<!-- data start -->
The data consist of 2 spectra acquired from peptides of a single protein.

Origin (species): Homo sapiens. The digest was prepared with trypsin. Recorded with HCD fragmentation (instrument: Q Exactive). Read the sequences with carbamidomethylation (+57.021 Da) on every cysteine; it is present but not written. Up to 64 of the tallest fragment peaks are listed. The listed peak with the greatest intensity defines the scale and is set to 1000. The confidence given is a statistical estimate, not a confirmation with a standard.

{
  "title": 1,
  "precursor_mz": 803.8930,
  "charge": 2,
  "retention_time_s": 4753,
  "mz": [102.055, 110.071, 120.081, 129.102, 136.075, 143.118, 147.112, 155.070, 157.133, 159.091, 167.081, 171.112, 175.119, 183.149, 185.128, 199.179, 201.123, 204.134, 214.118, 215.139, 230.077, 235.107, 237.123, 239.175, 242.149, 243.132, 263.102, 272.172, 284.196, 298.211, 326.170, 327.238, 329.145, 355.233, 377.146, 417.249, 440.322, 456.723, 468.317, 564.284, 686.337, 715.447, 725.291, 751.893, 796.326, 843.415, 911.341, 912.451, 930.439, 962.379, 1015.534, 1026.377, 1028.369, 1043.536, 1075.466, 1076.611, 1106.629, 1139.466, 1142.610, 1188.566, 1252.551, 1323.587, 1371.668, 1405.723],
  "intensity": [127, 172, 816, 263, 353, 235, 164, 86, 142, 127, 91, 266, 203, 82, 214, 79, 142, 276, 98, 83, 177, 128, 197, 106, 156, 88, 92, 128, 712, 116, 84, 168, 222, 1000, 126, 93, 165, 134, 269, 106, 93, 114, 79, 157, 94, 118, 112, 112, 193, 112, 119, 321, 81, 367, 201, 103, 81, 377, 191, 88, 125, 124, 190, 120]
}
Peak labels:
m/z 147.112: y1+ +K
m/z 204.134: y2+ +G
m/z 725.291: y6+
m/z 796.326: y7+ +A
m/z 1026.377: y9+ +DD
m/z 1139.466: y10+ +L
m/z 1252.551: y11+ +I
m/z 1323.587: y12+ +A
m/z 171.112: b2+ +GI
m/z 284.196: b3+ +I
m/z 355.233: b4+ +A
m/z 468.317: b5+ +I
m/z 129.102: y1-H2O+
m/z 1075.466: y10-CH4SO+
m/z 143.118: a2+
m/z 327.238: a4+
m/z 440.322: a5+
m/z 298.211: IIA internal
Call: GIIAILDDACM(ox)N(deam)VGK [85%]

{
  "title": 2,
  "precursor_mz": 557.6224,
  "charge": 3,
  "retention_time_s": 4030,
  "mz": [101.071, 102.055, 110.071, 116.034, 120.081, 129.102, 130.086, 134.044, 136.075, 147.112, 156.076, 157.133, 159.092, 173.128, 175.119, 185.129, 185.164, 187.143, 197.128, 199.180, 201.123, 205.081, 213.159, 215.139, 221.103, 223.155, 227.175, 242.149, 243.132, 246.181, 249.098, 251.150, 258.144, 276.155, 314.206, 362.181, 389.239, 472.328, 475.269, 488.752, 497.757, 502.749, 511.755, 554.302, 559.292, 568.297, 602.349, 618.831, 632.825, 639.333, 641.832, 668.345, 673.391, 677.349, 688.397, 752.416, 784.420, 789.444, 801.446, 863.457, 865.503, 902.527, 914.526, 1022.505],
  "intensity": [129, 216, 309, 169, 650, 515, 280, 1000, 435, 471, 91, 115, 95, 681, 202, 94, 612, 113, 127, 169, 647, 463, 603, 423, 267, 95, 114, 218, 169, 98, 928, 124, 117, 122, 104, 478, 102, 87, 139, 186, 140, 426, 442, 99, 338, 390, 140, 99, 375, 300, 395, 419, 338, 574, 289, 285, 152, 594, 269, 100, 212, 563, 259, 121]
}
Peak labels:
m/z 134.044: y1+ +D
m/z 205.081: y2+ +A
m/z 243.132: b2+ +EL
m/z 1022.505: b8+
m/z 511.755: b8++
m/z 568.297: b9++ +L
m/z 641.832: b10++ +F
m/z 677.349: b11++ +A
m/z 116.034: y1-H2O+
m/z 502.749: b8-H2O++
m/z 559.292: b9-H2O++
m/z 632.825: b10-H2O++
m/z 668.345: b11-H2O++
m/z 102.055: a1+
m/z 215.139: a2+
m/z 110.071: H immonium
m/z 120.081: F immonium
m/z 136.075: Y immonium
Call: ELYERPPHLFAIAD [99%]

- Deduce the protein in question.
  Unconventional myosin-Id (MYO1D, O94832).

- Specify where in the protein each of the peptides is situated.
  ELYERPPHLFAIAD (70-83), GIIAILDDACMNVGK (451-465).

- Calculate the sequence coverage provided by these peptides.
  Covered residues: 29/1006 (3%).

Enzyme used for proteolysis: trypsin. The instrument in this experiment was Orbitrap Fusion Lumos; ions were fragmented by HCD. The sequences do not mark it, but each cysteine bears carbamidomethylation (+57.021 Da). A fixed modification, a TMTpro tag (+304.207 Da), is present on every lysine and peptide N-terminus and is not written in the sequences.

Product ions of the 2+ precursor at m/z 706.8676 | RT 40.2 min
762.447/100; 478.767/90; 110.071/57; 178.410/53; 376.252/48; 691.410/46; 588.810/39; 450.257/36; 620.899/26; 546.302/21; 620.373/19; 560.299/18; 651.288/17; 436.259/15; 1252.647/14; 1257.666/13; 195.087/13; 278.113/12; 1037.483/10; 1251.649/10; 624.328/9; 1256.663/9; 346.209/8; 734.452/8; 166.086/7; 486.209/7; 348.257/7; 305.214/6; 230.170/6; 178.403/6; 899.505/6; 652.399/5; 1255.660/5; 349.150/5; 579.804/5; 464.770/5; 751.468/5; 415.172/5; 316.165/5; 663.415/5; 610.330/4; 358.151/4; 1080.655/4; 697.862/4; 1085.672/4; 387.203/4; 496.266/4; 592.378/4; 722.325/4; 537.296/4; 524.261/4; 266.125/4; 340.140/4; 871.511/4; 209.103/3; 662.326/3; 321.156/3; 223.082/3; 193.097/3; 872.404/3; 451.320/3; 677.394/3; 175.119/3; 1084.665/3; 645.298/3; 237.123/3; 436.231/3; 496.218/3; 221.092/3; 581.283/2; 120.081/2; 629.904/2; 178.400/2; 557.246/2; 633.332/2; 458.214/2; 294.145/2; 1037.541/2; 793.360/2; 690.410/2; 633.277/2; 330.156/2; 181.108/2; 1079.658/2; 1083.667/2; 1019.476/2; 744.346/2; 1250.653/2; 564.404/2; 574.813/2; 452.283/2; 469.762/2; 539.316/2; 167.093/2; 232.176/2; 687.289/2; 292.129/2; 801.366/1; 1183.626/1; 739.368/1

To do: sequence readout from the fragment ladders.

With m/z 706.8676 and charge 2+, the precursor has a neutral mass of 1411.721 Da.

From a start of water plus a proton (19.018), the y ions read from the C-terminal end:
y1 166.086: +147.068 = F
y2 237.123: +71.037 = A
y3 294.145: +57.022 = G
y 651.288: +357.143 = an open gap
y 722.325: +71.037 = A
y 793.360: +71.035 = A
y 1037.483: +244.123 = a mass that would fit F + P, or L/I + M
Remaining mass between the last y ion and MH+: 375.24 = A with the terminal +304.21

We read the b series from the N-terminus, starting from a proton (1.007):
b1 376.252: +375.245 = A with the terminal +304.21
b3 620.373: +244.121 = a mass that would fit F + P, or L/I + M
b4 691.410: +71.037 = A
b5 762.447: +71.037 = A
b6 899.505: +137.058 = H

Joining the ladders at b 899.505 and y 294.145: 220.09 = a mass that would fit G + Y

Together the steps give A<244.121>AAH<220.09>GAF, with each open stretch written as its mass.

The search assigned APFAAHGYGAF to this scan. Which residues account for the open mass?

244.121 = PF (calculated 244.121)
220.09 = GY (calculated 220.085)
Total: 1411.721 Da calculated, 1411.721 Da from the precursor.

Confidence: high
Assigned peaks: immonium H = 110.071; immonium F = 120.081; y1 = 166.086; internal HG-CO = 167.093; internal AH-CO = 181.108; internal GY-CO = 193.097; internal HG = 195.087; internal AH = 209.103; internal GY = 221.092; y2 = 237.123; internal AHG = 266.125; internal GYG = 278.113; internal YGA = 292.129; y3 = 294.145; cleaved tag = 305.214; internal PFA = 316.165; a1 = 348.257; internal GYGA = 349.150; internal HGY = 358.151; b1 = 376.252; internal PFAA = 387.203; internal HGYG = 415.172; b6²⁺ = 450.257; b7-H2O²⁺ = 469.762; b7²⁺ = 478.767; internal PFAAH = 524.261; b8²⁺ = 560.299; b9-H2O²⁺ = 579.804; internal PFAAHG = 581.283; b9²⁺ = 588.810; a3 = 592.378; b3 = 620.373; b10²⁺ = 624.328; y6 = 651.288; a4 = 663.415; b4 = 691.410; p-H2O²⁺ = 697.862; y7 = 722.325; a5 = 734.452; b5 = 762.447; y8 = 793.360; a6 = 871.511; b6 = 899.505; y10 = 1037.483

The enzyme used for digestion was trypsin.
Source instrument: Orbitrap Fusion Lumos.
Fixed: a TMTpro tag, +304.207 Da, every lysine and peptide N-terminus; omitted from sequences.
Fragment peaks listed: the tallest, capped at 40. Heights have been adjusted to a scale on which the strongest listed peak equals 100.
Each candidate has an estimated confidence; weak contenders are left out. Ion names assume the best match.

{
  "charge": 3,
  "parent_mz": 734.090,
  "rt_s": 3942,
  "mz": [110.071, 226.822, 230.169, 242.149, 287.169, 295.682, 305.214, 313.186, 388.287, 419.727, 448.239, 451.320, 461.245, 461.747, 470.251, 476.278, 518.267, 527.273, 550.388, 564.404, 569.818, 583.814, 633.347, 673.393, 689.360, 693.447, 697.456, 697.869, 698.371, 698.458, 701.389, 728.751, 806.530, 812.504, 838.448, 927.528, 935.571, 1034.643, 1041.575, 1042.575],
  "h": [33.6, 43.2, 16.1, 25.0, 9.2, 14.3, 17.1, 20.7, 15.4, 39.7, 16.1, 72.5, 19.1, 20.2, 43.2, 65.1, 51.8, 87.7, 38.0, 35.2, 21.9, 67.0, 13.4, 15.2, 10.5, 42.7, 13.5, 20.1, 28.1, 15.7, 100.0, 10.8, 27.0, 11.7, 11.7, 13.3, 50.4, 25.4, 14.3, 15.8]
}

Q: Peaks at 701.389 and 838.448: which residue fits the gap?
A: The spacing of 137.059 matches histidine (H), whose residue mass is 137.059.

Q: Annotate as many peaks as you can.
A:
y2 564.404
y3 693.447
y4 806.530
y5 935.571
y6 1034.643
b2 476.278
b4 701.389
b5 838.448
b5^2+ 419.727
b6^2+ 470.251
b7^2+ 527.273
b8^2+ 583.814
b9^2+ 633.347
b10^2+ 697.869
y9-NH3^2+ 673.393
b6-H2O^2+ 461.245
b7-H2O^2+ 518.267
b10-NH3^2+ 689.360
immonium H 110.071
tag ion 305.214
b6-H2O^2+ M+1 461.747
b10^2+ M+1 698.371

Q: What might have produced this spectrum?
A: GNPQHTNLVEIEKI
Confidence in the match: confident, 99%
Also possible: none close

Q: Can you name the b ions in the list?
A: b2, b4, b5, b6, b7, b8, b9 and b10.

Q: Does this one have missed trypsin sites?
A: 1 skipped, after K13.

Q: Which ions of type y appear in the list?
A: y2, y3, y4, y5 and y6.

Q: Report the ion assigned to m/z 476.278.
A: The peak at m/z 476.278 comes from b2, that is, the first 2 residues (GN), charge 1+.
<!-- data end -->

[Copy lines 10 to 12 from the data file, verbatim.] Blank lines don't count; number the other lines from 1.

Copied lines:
}
Peak labels:
m/z 147.112: y1+ +K